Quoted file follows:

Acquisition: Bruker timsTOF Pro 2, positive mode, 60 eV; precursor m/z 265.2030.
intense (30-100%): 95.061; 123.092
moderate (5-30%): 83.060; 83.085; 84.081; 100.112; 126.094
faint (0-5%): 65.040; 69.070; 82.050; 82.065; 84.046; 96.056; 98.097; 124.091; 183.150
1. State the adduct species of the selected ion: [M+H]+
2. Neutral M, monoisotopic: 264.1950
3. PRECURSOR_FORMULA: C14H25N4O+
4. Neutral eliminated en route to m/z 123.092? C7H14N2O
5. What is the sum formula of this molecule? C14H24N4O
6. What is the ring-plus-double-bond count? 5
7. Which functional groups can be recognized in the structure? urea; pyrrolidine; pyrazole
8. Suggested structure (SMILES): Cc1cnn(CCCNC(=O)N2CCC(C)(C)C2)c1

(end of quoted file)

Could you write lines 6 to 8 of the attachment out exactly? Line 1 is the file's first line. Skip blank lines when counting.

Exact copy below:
2. Neutral M, monoisotopic: 264.1950
3. PRECURSOR_FORMULA: C14H25N4O+
4. Neutral eliminated en route to m/z 123.092? C7H14N2O